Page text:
As a developing country, Malaysia places a great deal of emphasis on balancing the needs of the people while producing and providing natural products without compromising the environment(Noranida Mokthsim, 2014). During the year of Malaysian's 4th Prime Minister, Tun Dr. Mahathir Mohamed, the efforts were seen even more drastic, where he invoked 'Mission Wawasan 2020'. Though Malaysia has become one of the ASEAN countries that have achieved its development targets, it strives to preserve the environmental aspects of its surroundings from eradication while we are making a development In addition to maintaining natural resources from one generation to the next, sustainability pertains to the implementation of any development that preserves them. As the development process takes place, it is important to ensure that the environmental quality does not suffer, now or in the future. Additionally, sustainable development involves minimizing or eliminating any environmental impact in the proposed development, and preventing any resource depletion. Several common goals or themes can be incorporated into sustainable development that is local and culturally appropriate.
2.1 Sustainable project in Malaysia
We will then examine Malaysia's sustainable development project and how it pertains to the Sustainable Development Goals.
1.River of Life (ROL)
2.Integrated Transport Information System (ITIS)
2.1.1 River of Life (ROL), Kuala Lumpur, Malaysia.
In order to elevate Malaysia to developed nation status, the Malaysian government has launched its Economic Transformation Project, River of Life (ROL). In addition to reconnecting communities to the river, the ROL will transform and invigorate them into vibrant waterfronts that embrace the rich historical, cultural, and heritage values of the city, and connect them to the surrounding urban fabric. A catalyst for long-term development in the region is expected as a result of the project, causing economic investment in the immediate surrounding areas. As a result of the ROL, over 35,000 new residents will be able to live in affordable housing, 1 million square meters of commercial space will become available, and more than 27,000 new jobs will be created. By increasing public transportation use to 60 percent within the master plan area, traffic demand will be reduced by 15 percent. An area of 781 hectares and 63 hectares of water bodies will be developed as part of a RM4.4 billion project encompassing a 10.7-kilometer stretch of riverside through Kuala Lumpur's historic core. A total of four phases and 11 precincts will be used to carry out the project, focusing on river cleaning, beautification, and economics(Construction+, 1 March 2018).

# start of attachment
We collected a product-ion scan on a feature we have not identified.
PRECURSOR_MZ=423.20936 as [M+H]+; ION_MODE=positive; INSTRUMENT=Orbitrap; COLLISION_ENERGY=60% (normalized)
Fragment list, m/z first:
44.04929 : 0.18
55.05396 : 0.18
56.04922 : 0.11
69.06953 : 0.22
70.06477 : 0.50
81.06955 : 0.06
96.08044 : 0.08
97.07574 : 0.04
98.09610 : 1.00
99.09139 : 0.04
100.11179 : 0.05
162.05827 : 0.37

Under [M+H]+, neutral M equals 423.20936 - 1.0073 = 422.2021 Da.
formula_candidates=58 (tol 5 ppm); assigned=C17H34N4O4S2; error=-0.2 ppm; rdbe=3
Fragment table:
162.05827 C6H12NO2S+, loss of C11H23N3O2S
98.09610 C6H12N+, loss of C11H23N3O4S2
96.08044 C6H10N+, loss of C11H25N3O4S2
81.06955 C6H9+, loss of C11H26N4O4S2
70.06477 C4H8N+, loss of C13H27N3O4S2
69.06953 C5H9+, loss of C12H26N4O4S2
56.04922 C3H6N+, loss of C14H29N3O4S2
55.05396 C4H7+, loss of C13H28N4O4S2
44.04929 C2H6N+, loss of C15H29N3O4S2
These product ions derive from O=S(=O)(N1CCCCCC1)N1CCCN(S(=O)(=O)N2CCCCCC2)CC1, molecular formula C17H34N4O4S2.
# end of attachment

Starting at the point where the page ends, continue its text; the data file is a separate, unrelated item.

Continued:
As part of its transformation plan, Greater KL/Klang Valley seeks to become among the world's 20 most liveable cities and their fastest growing economies by 2030. Furthermore, it strives to reach Class IIB, which is safe for body contact, in addition to providing better and promoting economic growth and development. Through renovations of the landscape, boardwalks, and historic buildings around the river stream, society is provided with an urban space which encourages healthy activities. In the near future, NKEA predicts that Nine Entry Point Projects will create 300,000 new jobs. In the Klang Valley and Kuala Lumpur, these projects are instrumental to the growth of the economy. A combined Mass Rapid Transport (MRT) network, greening of the city, and the greening of iconic places are some of the EPPs most likely to impact Kuala Lumpur and act as magnets for growth. The entire project budget for all three components comes to RM4 billion (USD950 million), and funds were primarily provided by the Federal Government, with approximately 25% coming from Kuala Lumpur City Hall.(Ghazali, 7 January 2020).
Located in the heart of Kuala Lumpur's historical centre, the city council is focusing on creating a vibrant and liveable waterfront with high economic value along the confluence of the Klang River and Gombak River. A riverfront with native flora and fauna was intended to be a gathering place for people and communities. In order to implement the program, the council identified three key catalysts:
1.Aesthetics - preserving and highlighting historical and cultural identity